1. U.S. population— i. Chronic dietary exposure and risk s adult sub-populations. The results of the chronic dietary exposure assessment described above demonstrate that estimates of chronic dietary exposure for all existing, pending and proposed uses of pyriproxyfen are well below the chronic RfD of 0.35 mg/kg/bwt day. The estimated chronic dietary exposure from food for the overall U.S. population and many non-child/infant subgroups is from 0.00014 to 0.00042 mg/kg/bwt day, 0.04 to 0.12% of the RfD. Addition of the small but worse case potential chronic exposure from drinking water (calculated above) increases exposure by only 0.00002 mg/kg/bwt day and does not change the maximum occupancy of the RfD significantly. Generally, the Agency has no cause for concern if total residue contribution is less than 100% of the RfD. It can be concluded that there is a reasonable certainty that no harm will result to the overall U.S. population or any non-child/infant subgroups from aggregate, chronic dietary exposure to pyriproxyfen residues.
ii. Acute dietary exposure and risk s adult sub-populations. No acute dietary endpoint and dose were identified in the toxicology data base for pyriproxyfen; therefore, it can be concluded that there is a reasonable certainty that no harm will result to the overall U.S. Population or any non-child/infant subgroups from aggregate, acute dietary exposure to pyriproxyfen residues.
iii. Non-dietary exposure and aggregate risk s adult sub-populations. Acute, short term,and intermediate term dermal and inhalation risk assessments for residential exposure are not required due to the lack of significant toxicological effects observed. The results of a chronic residential post-application exposure and risk assessment for pet collar uses demonstrate that potential risks from pet collar uses do not exceed the Agency's level of concern. The estimated chronic term MOE for adults was 430,000.
2. Infants and children— i. Safety factor for infants and children. In assessing the potential for additional sensitivity of infants and children to residues of pyriproxyfen, FFDCA section 408 provides that EPA shall apply an additional margin of safety, up to ten-fold, for added protection for infants and children in the case of threshold effects unless EPA determines that a different margin of safety will be safe for infants and children.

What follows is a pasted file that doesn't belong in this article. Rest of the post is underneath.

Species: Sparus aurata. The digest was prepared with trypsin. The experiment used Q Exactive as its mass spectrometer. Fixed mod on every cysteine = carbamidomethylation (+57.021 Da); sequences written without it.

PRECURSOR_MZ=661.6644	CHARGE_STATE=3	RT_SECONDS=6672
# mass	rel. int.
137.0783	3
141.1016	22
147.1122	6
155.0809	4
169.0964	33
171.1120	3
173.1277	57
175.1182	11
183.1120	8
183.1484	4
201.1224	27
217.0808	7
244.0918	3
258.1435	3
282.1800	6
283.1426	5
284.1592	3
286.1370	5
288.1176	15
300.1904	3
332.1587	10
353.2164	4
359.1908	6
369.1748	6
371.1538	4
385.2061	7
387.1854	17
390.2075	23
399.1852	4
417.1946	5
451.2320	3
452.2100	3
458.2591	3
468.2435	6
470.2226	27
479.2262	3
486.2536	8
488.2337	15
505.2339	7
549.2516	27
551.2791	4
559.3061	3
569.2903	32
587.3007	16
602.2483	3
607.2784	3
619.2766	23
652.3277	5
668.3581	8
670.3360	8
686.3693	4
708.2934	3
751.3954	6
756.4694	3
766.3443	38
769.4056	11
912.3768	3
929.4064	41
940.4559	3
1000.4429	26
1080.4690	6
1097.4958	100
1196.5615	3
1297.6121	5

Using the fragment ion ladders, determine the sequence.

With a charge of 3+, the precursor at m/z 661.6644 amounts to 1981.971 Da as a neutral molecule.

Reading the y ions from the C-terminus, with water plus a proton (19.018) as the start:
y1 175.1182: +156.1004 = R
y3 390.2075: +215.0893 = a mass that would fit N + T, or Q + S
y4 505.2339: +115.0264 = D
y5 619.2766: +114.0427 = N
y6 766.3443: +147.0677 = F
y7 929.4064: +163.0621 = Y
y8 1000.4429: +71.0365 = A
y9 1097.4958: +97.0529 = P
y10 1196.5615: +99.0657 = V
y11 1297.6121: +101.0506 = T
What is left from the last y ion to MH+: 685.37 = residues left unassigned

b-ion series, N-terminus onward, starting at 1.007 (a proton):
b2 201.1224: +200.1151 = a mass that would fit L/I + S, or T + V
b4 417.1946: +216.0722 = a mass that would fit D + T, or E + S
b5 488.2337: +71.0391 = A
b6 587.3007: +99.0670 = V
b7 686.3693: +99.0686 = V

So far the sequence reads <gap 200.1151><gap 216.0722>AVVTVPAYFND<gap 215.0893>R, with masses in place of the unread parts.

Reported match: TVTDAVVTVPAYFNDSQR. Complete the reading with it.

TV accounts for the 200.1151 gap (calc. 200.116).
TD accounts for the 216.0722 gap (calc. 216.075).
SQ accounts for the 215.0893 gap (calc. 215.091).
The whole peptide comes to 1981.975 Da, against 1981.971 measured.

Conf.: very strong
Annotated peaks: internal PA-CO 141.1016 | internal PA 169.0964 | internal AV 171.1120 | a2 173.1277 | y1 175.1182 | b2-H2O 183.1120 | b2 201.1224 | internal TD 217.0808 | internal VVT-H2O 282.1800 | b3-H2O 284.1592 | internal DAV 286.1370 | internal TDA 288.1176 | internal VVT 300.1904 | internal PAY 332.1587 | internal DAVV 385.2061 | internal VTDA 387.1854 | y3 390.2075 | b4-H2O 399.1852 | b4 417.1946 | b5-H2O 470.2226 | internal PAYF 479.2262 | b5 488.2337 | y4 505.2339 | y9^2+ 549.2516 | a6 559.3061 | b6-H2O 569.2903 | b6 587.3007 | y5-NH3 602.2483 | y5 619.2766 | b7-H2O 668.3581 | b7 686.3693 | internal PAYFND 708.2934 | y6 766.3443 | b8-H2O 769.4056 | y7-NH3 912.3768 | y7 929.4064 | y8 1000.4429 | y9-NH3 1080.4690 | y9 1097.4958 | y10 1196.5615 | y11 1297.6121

The toxicological data base for evaluating prenatal and postnatal toxicity for pyriproxyfen is complete with respect to current data requirements. There are no special prenatal or postnatal toxicity concerns for infants and children, based on the results of the rat and rabbit developmental toxicity studies or the 2-generation reproductive toxicity study in rats. Valent concludes that reliable data support use of the standard 100-fold uncertainty factor and that an additional uncertainty factor is not needed for pyriproxyfen to be further protective of infants and children.
ii. Chronic dietary exposure and risks infants and children. Using the conservative exposure assumptions described above, the percentage of the RfD that will be utilized by chronic dietary (food only) exposure to residues of pyriproxyfen ranges from 0.00023 mg/kg/bwt day for nursing infants, up to 0.00091 mg/kg/bwt day for children (1 to 2 years of age), 0.07 to 0.26% of the RfD, respectively. Adding the worse case potential incremental exposure to infants and children from pyriproxyfen in drinking water (0.00009 mg/kg/bwt day) does not materially increase the aggregate, chronic dietary exposure and only increases the occupancy of the RfD by 0.009% to 0.010% for children (1 to 2 years of age). EPA generally has no concern for exposures below 100% of the RfD because the RfD represents the level at or below which daily aggregate dietary exposure over a lifetime will not pose appreciable risks to human health. It can be concluded that there is a reasonable certainty that no harm will result to infants and children from aggregate, chronic dietary exposure to pyriproxyfen residues.
iii. Acute dietary exposure and risk s infants and children.No acute dietary endpoint and dose were identified in the toxicology data base for pyriproxyfen; therefore, it can be concluded that there is a reasonable certainty that no harm will result to infants and children from aggregate, acute dietary exposure to pyriproxyfen residues.
iv. Non-dietary exposure and aggregate risk s infants and children. Acute, short term, and intermediate term dermal and inhalation risk assessments for residential exposure are not required due to the lack of significant toxicological effects observed. The results of a chronic residential post-application exposure and risk assessment for pet collar uses demonstrate that potential risks from pet collar uses do not exceed the Agency's level of concern. The estimated chronic term MOE for children was 61,000.
F. International Tolerances
There are no presently existing Codex MRLs for pyriproxyfen.End Supplemental Information
[FR Doc. 04-27769 Filed 12-21-04; 8:45 am]
BILLING CODE 6560-50-S